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It’s a kind of OCD, I guess. But I like paragraphs separated by blank lines and and line breaks identified by two spaces at the end of a line (just like Gruber described it originally)—and both Bear and NotePlan discourage the first and, as far as I can tell, simply ignore the latter. But I guess I should move with the times—strict Markdown interpretation is falling out of style. Even in Marked 2 this, AFAIR, is on by default … :see_no_evil::sweat_smile:

I tried Bear’s new Panda editor (very briefly in fairness), and it made me realise that I do not like having the Markdown syntax hidden.

I want my file to look like: this is some *emphasis*. I want to see the # at the start of my headers. The new editor, and many others of the recent trend, seem to hide all of that. I wish they wouldn’t. At least Panda looks like it’ll have an option to show that stuff.

Typora is a nice little standalone Markdown editor. My partner and I are making a thing and we have a shared folder structure with .md files in individual folders. It feels like ‘the old days’ and it’s really nice! I tend to prefer Typora’s ‘source mode’ where it just shows you all of the markdown with minimal formatting.

Sometimes I wonder if I shouldn’t just go back to TextEdit…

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Ever tried iA Writer? It’s quite good, too, and even “Gruber-approved” for not hiding the Markdown (and its aesthetics, I guess).

Hmm yeah maybe in the past. I should give it another go, thanks for the reminder.

Hey @johnnydecimal , just wondering if you shared the to-do list system you were working on? I’m always curious to try new to-do methods.

Anxious to hear more about flight progress slips.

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It’s a really simple idea, which now that I think about it is basically a Kanban turned 90°!

The inspiration is the flight progress strips they used before computers. Each flight has a strip: a physical thing. You write the flight number and whatever else on it, and you physically move it around as the flight moves in to range, comes in to the pattern, and so on.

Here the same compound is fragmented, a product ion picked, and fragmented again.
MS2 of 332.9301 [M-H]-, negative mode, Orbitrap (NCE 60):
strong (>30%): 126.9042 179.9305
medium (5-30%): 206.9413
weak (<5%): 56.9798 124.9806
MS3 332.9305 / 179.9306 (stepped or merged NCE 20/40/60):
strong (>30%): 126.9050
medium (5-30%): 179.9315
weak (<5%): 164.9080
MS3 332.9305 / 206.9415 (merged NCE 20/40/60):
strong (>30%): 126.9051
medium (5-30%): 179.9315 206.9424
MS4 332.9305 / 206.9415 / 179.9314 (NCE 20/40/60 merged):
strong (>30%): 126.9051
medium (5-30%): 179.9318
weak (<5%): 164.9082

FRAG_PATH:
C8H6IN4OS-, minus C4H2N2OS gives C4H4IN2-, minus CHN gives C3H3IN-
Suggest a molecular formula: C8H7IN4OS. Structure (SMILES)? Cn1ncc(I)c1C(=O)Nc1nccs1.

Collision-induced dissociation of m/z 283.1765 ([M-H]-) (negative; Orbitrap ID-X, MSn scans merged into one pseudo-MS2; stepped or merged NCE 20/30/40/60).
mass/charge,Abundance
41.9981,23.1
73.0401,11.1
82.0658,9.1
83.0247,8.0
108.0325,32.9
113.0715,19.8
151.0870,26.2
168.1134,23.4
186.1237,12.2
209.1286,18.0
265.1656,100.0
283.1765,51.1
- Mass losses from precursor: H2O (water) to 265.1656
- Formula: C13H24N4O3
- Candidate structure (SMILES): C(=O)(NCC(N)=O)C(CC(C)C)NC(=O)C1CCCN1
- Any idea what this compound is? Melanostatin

In my world – IT project management – I use strips of paper, each being the thing I need to do. This is short-term stuff rather than longer-term project planning. On my desk I have a piece of coloured A3 paper, and I’ve drawn 3 lines across it.

At the top, furthest away from me, we have ‘in a holding pattern’. Stuff I’m not doing today.

In the middle we have ‘on approach’. Stuff that I’d like to do today but am not doing right this very moment.

And nearest me we have ‘coming in to land’ (yeah I’m an aero-nerd) which is the one or at most two things that I am doing this very moment.

When a thing gets done, I have one of those spikes that you stab your receipts on to. The done-thing gets stabbed on to the spike which is very satisfying.

And that’s it, really. It’s as simple as it sounds and, like I say, I realise that it’s basically a Kanban. Doing/next/future. But it works for me because I find paper and pencil much more immediate, literally more tangible, than computer-based task management systems.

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Thanks for the explanation @johnnydecimal ! It’s a great idea, I might give that a try with my work tasks. I already use a Today/Tomorrow/Next Day system for my digital to do list. Like you though, I find pen and paper to be more actionable. I often don’t refer to the digital lists as often as I should be. That’s why paper always works.

That’s what it is, yeah. Much harder to ignore a piece of paper right under your eye than it is to ignore some task in an app that you didn’t open!